Page:Popular Science Monthly Volume 91.djvu/810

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��Popular Science Monthly

��When stations calling each other are close by, or within easy communication distance, it is not necessary to repeat the call letters three times either in calling or acknowledging. For instance, a so-called "short call" might be as follows:

"Dash-dot-dash-dot-dash KURde KSW" and the acknowledgment or reply simply

��dot). This "End of message" signal is written as a cross (+), and, as indicated before, is often used at the end of any transmission whether of a complete mes- sage or not. The double-dash ( = ) signal, dash-dot-dot-dot-dash, is used to separate the preamble from the address, the address from the text and the text from the

��i imi ta mi mm imiiiiiii i i m — i i w

3 AM

��mi i i vmm tJTT-ngp-r

��J

n:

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How the "break" or double-dash is used to separate the preamble from the address. Note the extra space between the figures for the hour and those for the minutes in the space for time filing

��the letter "K," meaning "go ahead." Such shortening of the time used for calling and establishment of communication is very helpful in working radio where much traffic is to be handled, since every minute saved for actual messages increases the number of useful words which can be put through in a given time. The formal symbols should never be abbreviated to the point where uncertainty creeps in, however, for in such cases more time is lost in repeating than would have been taken for a complete transmission in the first place.

The Authorized Message Form

Assuming that the call and reply have been given, the acknowledging station indi- cating by "K" that it is ready to receive, the calling station may begin its transmis- sion of messages. According to the Naval system (which is similar to that in use else-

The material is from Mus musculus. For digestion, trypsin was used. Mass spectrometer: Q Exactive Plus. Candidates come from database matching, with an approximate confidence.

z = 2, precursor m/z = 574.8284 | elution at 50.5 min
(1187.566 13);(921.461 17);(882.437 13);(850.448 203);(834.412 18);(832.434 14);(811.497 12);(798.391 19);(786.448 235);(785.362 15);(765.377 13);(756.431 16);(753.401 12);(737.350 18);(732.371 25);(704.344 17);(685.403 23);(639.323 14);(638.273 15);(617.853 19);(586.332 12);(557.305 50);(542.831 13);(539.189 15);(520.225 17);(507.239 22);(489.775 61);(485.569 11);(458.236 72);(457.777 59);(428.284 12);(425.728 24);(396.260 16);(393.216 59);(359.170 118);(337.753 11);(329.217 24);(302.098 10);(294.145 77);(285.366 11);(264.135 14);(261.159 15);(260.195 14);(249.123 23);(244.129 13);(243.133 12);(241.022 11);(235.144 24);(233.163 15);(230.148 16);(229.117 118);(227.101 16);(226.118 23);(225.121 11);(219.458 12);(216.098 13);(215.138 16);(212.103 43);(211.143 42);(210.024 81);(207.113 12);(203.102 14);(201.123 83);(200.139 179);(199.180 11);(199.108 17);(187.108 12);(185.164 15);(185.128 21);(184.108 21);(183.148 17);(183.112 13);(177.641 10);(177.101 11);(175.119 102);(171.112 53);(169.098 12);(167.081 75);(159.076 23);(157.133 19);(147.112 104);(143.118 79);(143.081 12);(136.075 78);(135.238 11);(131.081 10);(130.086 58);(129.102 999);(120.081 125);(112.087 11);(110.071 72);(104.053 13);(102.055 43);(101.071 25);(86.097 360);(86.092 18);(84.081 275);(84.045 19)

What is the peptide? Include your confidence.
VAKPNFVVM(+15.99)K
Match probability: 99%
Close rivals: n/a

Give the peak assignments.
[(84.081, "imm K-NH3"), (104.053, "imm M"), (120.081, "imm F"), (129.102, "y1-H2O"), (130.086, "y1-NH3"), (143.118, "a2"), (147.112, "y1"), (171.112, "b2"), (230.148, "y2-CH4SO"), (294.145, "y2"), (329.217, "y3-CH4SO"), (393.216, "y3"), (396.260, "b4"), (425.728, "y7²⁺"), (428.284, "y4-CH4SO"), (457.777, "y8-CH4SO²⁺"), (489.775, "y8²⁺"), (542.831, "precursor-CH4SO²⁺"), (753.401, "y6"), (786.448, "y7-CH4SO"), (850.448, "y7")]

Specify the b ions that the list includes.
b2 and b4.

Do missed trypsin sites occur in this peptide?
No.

��signature and should never be omitted. The preamble referred to needs further explanation. It contains the necessary information for the operators' records, and usually consists of seven parts, as follows: (i) prefix, (2) station of origin of the message, (3) number of the message, (4) the signature-letters of the sending or receiving operator, (5) the "check," or number of words in the message, (6) the date and hour the message was filed for transmission, and (7) the route or "Via," giving the call-letters or the stations which have relayed the message up to that point. The prefix is a code-letter symbol, such as "TR" for a position report giving the loca- tion of a ship at sea, "OFM"'for an official message, "SVC" for a so-called "service message" (which is one sent between sta- tions and having to do with handling mes- sages, accounts, traffic regulations, etc.),

��I I I □ I I H PTT

��HUHHI ■IIHB B 1II G H T

��□ I I I I I I I I 1 I I I I I 1 I II I I I I I I I I I I I I I I I I I I I I I 1 I I I I I I I I I I I I I I I I I I i I I I i:

��FIG. 15

The close of the specimen message, showing the double dash separating the text from the signa- ture, and the cross, or " end of the message " character, spelled out in the usual way

��where) the message transmission may be divided into six main parts, as follows: (1) Attention signal, (2) Preamble, (3) Address and route, (4) Text, (5) Signature, and (6) End of message (dot-dash-dot-dash-

��"MSG" for a private or unofficial message, or "RADIO" for a commercial message.

The name of the station (2) is spelled out, as is the day of the month under (8) — the name of the month is omitted. The num-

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